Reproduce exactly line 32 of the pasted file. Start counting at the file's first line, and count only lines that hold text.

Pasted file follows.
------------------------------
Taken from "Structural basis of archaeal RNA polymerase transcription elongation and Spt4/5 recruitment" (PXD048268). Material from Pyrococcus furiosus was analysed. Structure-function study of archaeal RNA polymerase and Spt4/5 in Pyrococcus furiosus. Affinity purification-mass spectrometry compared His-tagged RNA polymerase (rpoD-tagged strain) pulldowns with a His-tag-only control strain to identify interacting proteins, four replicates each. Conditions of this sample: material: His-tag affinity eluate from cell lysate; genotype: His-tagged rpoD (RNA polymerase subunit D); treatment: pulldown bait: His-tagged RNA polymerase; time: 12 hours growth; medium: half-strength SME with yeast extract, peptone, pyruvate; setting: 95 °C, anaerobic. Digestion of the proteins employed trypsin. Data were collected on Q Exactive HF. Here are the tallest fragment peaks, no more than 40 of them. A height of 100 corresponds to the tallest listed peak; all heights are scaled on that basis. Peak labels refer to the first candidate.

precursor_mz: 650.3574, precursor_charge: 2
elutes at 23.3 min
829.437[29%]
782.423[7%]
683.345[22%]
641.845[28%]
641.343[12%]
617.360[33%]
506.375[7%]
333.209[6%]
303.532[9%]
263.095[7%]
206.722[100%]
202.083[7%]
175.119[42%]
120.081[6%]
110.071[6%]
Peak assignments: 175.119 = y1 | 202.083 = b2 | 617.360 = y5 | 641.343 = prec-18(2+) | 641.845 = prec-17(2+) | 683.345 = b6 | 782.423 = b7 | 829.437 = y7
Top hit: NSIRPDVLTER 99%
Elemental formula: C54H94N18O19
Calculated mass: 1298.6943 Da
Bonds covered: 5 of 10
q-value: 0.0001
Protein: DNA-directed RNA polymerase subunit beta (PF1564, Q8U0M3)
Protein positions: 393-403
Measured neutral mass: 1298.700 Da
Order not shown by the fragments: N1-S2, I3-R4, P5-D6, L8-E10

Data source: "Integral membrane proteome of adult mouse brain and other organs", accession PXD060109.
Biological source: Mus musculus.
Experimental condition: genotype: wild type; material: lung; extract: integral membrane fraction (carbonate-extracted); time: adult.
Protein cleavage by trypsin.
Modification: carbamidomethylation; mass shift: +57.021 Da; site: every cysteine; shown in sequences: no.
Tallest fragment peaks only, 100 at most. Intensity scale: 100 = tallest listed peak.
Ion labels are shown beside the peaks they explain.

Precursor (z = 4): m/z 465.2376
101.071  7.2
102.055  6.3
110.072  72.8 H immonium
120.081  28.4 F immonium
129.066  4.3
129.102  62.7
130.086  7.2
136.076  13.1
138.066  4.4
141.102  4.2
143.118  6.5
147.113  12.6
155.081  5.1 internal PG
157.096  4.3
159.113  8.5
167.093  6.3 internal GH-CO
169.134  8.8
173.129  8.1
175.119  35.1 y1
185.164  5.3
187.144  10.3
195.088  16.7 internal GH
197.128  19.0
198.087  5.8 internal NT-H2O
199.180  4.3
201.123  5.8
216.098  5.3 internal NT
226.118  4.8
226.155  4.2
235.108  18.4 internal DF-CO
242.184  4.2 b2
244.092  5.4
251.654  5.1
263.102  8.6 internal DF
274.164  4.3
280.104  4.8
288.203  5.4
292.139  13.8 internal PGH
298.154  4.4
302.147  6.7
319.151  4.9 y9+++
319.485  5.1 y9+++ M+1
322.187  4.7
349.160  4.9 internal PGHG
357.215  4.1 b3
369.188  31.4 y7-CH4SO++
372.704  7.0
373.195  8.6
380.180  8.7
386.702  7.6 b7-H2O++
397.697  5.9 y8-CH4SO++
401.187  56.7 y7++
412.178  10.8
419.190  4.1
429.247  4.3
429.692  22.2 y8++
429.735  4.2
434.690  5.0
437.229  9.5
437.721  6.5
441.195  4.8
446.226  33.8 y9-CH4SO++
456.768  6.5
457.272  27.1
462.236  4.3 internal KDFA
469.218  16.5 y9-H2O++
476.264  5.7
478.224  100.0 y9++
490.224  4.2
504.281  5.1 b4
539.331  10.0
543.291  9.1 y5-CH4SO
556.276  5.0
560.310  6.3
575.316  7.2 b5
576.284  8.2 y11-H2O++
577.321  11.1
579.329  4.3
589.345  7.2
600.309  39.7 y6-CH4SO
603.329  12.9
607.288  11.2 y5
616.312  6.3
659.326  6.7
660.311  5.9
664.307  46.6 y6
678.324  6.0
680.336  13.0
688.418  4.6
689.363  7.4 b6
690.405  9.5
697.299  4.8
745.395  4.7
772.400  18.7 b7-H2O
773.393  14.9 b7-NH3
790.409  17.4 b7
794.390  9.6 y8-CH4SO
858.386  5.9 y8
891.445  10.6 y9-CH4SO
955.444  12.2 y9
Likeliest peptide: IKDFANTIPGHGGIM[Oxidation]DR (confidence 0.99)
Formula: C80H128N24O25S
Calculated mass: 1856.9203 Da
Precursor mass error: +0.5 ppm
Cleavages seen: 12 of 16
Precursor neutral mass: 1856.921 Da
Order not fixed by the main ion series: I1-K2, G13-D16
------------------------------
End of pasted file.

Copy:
Protein cleavage by trypsin.